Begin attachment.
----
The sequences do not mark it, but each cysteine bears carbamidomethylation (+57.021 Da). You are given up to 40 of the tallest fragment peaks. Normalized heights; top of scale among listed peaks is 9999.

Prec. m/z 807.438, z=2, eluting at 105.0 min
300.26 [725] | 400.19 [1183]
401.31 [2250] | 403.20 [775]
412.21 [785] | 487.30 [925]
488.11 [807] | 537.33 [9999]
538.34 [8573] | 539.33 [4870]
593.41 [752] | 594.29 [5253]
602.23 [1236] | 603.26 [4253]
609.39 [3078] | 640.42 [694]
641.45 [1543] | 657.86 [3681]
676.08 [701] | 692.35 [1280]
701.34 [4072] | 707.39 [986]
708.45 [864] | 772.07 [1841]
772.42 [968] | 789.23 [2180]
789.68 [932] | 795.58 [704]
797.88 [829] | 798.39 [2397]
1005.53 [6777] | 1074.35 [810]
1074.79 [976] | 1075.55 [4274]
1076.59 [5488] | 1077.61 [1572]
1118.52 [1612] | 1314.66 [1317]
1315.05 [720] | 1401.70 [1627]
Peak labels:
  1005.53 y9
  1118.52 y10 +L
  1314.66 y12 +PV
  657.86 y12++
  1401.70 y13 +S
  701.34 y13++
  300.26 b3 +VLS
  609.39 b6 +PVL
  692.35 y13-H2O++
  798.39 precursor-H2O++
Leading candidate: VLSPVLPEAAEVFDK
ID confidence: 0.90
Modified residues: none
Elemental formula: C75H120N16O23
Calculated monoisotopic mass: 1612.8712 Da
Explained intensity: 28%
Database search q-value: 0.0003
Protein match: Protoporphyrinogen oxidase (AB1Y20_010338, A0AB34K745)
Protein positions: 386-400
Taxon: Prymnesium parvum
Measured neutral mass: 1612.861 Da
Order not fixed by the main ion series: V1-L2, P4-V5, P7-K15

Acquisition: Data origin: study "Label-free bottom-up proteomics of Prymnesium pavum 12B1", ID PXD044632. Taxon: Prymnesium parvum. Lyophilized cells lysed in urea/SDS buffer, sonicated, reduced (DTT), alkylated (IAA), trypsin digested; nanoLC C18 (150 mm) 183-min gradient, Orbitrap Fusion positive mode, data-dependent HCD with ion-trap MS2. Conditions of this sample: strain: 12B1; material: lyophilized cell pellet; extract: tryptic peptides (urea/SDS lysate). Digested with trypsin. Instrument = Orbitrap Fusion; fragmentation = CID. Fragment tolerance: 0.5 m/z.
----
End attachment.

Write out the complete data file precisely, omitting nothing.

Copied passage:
The sequences do not mark it, but each cysteine bears carbamidomethylation (+57.021 Da). You are given up to 40 of the tallest fragment peaks. Normalized heights; top of scale among listed peaks is 9999.

Prec. m/z 807.438, z=2, eluting at 105.0 min
300.26 [725] | 400.19 [1183]
401.31 [2250] | 403.20 [775]
412.21 [785] | 487.30 [925]
488.11 [807] | 537.33 [9999]
538.34 [8573] | 539.33 [4870]
593.41 [752] | 594.29 [5253]
602.23 [1236] | 603.26 [4253]
609.39 [3078] | 640.42 [694]
641.45 [1543] | 657.86 [3681]
676.08 [701] | 692.35 [1280]
701.34 [4072] | 707.39 [986]
708.45 [864] | 772.07 [1841]
772.42 [968] | 789.23 [2180]
789.68 [932] | 795.58 [704]
797.88 [829] | 798.39 [2397]
1005.53 [6777] | 1074.35 [810]
1074.79 [976] | 1075.55 [4274]
1076.59 [5488] | 1077.61 [1572]
1118.52 [1612] | 1314.66 [1317]
1315.05 [720] | 1401.70 [1627]
Peak labels:
  1005.53 y9
  1118.52 y10 +L
  1314.66 y12 +PV
  657.86 y12++
  1401.70 y13 +S
  701.34 y13++
  300.26 b3 +VLS
  609.39 b6 +PVL
  692.35 y13-H2O++
  798.39 precursor-H2O++
Leading candidate: VLSPVLPEAAEVFDK
ID confidence: 0.90
Modified residues: none
Elemental formula: C75H120N16O23
Calculated monoisotopic mass: 1612.8712 Da
Explained intensity: 28%
Database search q-value: 0.0003
Protein match: Protoporphyrinogen oxidase (AB1Y20_010338, A0AB34K745)
Protein positions: 386-400
Taxon: Prymnesium parvum
Measured neutral mass: 1612.861 Da
Order not fixed by the main ion series: V1-L2, P4-V5, P7-K15

Acquisition: Data origin: study "Label-free bottom-up proteomics of Prymnesium pavum 12B1", ID PXD044632. Taxon: Prymnesium parvum. Lyophilized cells lysed in urea/SDS buffer, sonicated, reduced (DTT), alkylated (IAA), trypsin digested; nanoLC C18 (150 mm) 183-min gradient, Orbitrap Fusion positive mode, data-dependent HCD with ion-trap MS2. Conditions of this sample: strain: 12B1; material: lyophilized cell pellet; extract: tryptic peptides (urea/SDS lysate). Digested with trypsin. Instrument = Orbitrap Fusion; fragmentation = CID. Fragment tolerance: 0.5 m/z.